First of all, thank you again to the organizers of last Saturday’s Bike Town Beta. That evening was my first time out in a group with other riders, and the whole experience was really empowering.
I met up with a couple of people next to the Bike Kitchen late Saturday afternoon. Taking off was sort of a haphazard affair, what with figuring out who was riding, if we should wait for stragglers, and what route we were going to take out. As it was, we struck out on Santa Monica Blvd. – traffic, but nothing too horrendous, a bike lane in West Hollywood. We cut up to Carmelita once we made it into Beverly Hills and decided to chance Wilshire coming out.
My thought on Wilshire: Friends don’t let friends ride Wilshire. As a hill, it’s not that bad, and traffic isn’t so bad that you’re going to get hit. But as a road, as a physical fact, it’s miserable. It’s absolutely shot, riddled with cracks, potholes and the assorted wreckage of a thousand rush hours. If you have any choice in the matter, don’t ride Wilshire. And if you must (because I feel like I must), take the sidewalk through the country club. Please.
But we made it to Westwood well before most cyclists rolled in – hung out on the edge of UCLA’s campus and talked politics and planning (thanks Mark and Stuart for the conversation) until 6 rolled around. We met the first mass of cyclists coming up from Venice just after 6 and the next fifteen minutes or so we a kind of glorious freedom for me. Like I said, I’ve never really ridden in a big group before, and there was something really exhilirating about being in a mass of people that cars had to recognize as a group and not as individuals (arguments for collective bargaining?).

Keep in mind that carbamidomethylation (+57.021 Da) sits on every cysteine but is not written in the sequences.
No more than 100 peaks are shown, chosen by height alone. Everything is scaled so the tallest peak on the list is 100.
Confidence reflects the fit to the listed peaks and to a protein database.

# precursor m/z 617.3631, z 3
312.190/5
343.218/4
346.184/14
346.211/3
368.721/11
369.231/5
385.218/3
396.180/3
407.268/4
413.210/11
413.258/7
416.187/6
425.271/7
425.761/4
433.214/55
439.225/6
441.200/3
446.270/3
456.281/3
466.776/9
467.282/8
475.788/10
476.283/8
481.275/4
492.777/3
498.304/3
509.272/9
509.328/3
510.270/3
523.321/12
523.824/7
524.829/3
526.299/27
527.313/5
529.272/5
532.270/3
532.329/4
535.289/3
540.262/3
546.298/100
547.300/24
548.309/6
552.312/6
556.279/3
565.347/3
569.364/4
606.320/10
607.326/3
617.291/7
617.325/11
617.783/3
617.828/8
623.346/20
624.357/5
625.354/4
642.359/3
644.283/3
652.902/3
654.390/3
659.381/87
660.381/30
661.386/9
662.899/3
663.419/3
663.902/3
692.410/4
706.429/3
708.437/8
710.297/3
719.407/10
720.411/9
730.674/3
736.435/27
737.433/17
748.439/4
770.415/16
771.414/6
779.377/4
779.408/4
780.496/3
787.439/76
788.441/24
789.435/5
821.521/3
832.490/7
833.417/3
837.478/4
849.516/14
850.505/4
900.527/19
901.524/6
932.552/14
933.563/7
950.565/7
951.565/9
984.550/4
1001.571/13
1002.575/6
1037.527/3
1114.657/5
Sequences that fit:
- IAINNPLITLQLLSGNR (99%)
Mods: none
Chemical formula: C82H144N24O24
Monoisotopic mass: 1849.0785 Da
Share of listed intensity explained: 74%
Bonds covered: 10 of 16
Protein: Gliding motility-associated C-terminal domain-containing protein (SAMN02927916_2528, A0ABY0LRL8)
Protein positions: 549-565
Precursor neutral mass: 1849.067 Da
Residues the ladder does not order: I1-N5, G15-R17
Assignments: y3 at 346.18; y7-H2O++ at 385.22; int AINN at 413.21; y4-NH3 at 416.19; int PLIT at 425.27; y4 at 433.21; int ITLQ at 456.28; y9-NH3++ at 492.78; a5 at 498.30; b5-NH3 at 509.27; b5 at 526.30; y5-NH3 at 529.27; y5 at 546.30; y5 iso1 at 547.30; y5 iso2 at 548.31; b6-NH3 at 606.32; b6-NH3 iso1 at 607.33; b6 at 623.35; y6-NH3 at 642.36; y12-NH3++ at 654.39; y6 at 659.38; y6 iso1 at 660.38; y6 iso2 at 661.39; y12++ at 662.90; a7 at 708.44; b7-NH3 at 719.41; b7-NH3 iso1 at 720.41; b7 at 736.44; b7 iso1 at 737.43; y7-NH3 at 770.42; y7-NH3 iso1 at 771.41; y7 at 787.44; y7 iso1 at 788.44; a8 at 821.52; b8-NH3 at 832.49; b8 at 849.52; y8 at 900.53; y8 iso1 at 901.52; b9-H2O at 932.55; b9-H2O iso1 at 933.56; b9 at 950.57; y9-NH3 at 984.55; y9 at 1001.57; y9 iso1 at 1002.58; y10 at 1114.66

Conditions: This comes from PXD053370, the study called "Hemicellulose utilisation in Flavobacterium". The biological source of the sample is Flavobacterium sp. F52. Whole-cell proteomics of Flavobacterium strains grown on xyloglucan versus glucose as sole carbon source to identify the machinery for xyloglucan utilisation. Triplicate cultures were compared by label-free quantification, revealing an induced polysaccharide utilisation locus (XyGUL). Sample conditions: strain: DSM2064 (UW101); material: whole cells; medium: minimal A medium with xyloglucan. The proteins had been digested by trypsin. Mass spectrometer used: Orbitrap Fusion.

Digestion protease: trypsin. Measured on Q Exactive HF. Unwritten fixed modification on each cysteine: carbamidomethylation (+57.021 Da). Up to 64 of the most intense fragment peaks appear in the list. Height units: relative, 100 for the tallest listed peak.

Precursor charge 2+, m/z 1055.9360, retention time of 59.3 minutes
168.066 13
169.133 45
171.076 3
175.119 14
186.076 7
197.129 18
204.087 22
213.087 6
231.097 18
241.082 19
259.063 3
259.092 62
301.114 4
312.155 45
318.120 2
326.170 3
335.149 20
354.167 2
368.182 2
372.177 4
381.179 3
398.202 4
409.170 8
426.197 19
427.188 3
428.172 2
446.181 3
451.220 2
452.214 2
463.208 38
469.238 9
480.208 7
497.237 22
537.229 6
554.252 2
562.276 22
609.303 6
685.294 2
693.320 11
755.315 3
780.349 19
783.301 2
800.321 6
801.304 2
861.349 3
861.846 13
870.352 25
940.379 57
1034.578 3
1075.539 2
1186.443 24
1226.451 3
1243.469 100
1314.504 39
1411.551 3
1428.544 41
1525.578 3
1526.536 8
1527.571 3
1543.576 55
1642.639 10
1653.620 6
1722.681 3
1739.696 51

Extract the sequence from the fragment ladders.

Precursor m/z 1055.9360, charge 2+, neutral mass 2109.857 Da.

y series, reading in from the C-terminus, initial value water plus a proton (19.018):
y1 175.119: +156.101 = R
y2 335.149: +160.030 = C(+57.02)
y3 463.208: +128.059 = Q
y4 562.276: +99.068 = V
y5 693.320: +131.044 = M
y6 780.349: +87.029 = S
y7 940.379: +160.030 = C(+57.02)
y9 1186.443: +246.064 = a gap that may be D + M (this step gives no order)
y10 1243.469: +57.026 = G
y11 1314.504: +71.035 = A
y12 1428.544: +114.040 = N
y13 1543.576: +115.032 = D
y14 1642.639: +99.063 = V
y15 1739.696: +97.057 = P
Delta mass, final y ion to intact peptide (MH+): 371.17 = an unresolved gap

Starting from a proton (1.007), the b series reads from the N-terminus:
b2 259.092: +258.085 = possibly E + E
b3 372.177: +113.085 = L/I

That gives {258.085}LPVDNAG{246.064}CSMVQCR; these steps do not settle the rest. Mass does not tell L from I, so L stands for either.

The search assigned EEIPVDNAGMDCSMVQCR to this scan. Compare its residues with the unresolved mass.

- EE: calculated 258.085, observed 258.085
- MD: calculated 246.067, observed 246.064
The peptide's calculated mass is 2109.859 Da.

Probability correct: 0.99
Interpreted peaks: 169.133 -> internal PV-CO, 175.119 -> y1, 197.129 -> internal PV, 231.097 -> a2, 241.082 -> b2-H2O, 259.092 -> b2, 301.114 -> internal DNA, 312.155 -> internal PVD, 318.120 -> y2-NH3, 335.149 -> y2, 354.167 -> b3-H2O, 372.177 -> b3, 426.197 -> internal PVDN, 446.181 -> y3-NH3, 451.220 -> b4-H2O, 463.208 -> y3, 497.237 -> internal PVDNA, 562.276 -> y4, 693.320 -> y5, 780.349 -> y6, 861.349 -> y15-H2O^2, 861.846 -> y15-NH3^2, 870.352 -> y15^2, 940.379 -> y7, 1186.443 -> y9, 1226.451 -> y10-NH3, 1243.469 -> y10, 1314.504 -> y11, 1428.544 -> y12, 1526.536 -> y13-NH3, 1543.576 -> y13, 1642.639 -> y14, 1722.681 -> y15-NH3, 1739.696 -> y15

We rode a couple of laps through Westwood until someone called a halt to find ice cream. From there, people seemed to gather themselves and wander off into the evening. I hung out on the corner at Westwood and Kinross for a little, watching people jump rope, catch up with friends, and make plans for the rest of the evening. I didn’t know much of anyone so stayed on the margins of the whole affair; and it didn’t help that I was planning on leaving before the evening was done anyways.
I hung out there until someone summoned people over the Bertha – which, after a slightly anarchic ride, I learned was a RV – where people gathered again to laugh and plan again for the evening. That was about the time that I skipped out – before Alec’s Red Light Tit Tag, before much of anything really.
In all honesty, I’m not in any position to render any sort of final opinion about the evening. But a conversation I overheard might be a good way to end. I was poking about at the first corner, listening in where I could. What are we doing?, someone asked, Is there a plan? No, someone answered, this is just the beta! But it’s still an open question: Green LA Girl talked about Bike Town as a way of envisioning Los Angeles as a bicycle-centric city, and I’m not sure the event lived up to that. And I think a lot can still be said about what it means to have a bike town. All of that said, thank you again to Alec and everyone else who helped organize the evening.
I’m curious to see what direction Bike Town goes, be it direct action, purchase power, general fun, or some combination of any and all of the fun.
You can find a couple of my first reactions here; but more important to me at the moment is this idea I’m still working with of developing a common map for the cycling community, a way of creating a common well of knowing the roads.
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